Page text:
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Drum and Bass Warfare - The Remixes


Download links and information about Drum and Bass Warfare - The Remixes by Adam F.. This album was released in 2003 and it belongs to Electronica, Hip Hop/R&B, Rap, Drum & Bass, Dancefloor, Dance Pop genres. It contains 15 tracks with total duration of 01:12:36 minutes.

Artist: Adam F.
Release date: 2003
Genre: Electronica, Hip Hop/R&B, Rap, Drum & Bass, Dancefloor, Dance Pop
Tracks: 15
Duration: 01:12:36
Buy on iTunes $9.99


No. Title Length
1. Kaos Main Title (Remix) 3:17
2. Prelude to Last Days 0:44
3. Smash Sumthin' (Roni Size Remix) (featuring Redman) 3:47
4. Stand Clear (Origin Unknown Remix) (featuring M. O. P.) 6:04
5. Listen Here (Dillinja Remix) (featuring Capone - N - Noreaga) 4:17
6. The Greatest of All Time (Back2Basics Remix) (featuring LL Cool J) 5:08
7. Dirty Harry's Revenge (Swift Remix) (featuring Beenie Man, Siamese) 5:40
8. Stand Clear (Matrix & Fierce VIP Remix) (featuring M. O. P.) 4:04
9. Smash Sumthin' (Bad Company UK VIP Remix) (featuring Redman) 4:51
10. Karma (John B Remix) (featuring Guru, Carl Thomas) 7:43
11. Last Dayz (Mickey Finn & L Double Remix) (featuring Pharoahe Monch) 5:45
12. Karma (High Contrast Remix) (featuring Guru, Carl Thomas) 6:31
13. Where's My...? (J Majik Remix) (featuring Lil' Mo) 5:00
14. The Greatest of All Time (Ray Keith VIP remix) (featuring LL Cool J) 4:35
15. Dirty Hary's Revenge (DJ Hype & Pascal Remix) (featuring Beenie Man, Siamese) 5:10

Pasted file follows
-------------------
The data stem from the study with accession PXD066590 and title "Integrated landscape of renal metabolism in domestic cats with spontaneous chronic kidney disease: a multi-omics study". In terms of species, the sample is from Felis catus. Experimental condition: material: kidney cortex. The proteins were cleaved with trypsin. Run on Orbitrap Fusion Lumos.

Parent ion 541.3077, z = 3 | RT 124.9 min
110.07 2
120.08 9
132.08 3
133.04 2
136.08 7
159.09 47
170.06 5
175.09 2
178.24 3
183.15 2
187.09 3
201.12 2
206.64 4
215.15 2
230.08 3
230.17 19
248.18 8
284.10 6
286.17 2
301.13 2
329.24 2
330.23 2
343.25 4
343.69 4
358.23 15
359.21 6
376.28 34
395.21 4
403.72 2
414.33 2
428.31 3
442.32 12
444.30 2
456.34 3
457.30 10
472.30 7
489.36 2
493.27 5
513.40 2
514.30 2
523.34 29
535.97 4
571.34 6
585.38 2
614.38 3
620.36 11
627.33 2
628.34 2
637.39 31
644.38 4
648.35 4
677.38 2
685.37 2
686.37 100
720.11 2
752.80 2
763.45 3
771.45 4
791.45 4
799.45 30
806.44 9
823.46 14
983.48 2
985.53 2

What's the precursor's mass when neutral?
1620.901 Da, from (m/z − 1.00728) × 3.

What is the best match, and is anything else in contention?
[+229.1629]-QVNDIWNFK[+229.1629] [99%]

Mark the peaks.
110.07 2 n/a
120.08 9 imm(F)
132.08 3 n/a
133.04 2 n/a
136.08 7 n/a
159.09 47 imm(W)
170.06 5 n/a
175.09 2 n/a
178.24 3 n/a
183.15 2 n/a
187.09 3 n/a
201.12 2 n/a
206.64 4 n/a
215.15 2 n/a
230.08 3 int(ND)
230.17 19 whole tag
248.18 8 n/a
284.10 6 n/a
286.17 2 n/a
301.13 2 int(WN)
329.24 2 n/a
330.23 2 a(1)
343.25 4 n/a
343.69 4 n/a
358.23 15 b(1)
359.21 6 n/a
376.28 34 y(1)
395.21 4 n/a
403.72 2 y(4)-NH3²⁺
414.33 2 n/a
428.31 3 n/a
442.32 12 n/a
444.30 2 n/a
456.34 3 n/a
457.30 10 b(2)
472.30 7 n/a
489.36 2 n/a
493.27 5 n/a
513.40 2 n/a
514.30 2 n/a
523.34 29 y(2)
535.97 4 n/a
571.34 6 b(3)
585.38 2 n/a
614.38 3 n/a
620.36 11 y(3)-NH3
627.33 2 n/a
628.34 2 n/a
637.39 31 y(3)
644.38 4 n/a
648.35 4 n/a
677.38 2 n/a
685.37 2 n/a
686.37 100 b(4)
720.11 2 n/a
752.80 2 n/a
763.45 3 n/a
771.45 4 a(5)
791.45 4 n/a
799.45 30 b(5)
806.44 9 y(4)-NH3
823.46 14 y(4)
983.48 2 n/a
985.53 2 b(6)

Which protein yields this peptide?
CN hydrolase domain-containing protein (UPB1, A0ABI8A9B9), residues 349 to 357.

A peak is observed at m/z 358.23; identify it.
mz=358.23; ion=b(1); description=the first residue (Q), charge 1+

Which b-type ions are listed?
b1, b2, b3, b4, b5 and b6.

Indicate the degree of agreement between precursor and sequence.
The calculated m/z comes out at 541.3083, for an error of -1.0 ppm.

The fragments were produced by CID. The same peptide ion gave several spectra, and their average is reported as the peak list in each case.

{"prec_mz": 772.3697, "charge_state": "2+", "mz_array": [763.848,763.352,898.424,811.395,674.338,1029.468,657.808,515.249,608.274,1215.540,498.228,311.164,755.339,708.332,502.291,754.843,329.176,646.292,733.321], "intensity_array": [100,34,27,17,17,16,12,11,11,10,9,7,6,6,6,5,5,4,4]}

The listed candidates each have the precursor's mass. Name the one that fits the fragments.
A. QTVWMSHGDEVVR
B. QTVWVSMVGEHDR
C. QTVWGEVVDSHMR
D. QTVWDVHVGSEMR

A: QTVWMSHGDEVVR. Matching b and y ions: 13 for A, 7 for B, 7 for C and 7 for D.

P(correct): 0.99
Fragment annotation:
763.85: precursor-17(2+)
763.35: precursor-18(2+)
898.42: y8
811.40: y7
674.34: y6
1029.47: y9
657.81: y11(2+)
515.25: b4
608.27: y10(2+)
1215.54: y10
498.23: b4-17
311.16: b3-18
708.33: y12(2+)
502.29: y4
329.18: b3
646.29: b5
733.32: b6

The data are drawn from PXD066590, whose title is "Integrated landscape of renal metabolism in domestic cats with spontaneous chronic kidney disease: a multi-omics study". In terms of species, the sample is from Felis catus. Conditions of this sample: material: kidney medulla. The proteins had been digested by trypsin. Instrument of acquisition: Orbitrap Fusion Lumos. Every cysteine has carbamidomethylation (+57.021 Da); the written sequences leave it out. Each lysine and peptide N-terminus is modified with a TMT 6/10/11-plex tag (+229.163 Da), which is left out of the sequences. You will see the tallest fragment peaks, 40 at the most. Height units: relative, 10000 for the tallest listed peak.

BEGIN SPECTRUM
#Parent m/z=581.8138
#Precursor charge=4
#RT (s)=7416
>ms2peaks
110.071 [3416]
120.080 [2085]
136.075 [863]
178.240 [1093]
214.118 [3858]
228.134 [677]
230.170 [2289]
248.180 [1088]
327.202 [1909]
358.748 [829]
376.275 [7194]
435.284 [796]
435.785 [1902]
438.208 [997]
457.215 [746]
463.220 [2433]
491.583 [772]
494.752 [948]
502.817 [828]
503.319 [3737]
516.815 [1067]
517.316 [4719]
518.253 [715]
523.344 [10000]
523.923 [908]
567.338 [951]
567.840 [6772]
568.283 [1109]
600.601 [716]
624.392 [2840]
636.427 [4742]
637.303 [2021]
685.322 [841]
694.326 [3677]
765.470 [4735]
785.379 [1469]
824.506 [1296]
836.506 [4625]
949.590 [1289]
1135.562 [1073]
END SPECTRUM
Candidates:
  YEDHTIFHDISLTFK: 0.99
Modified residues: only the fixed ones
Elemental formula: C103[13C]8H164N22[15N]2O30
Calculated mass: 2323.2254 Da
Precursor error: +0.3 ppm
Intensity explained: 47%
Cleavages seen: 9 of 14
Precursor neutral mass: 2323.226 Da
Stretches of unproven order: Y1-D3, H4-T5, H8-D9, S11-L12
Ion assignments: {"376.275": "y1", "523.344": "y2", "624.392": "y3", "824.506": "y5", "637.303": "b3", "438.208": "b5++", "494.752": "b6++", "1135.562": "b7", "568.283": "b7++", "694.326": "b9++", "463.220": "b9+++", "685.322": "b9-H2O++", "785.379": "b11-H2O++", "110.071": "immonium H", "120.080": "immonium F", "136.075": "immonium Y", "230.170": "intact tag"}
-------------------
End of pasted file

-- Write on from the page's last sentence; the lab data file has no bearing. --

After having made a surprisingly comfortable transition to hardcore hip-hop (with the help of some quality rappers), Adam F. returned with the remixes — and got some more high-profile friends to bring it off. A triple-team of producer (F. himself) with American rappers and (usually) British drum'n'bass remixers, Drum and Bass Warfare may be a bit too much of the same sound to sustain interest, but it certainly doesn't slip when it comes to post-production talent: Bad Company, J Majik, Roni Size, Swift, Dillinja, Origin Unknown, Ray Keith, Mickey Finn, and DJ Hype and Pascal. Fortunately, the jungle scene has progressed far enough in ten years to make a dozen straight remixes palatable, with Size and Bad Company leading the way with radically different rerubs of the same track: "Smash Sumthin'" featuring Redman. Ironically, though John B's remix of "Karma" makes Gang Starr's Guru sound like he doesn't belong in front of a drum'n'bass track, the High Contrast version a few tracks later has the perfect wash of acid-jazzy tones to make it work. Yes, there are a few too many rollers in a row, but near the end Ray Keith shows how it's done with one of the most distinctive remixes of the year, an in-your-face storm of split-second breaks, clipped beats, and effects verging on distortion. The first disc is mixed (slightly), while the second includes DJ Craze's fast-moving mix of the same tracks.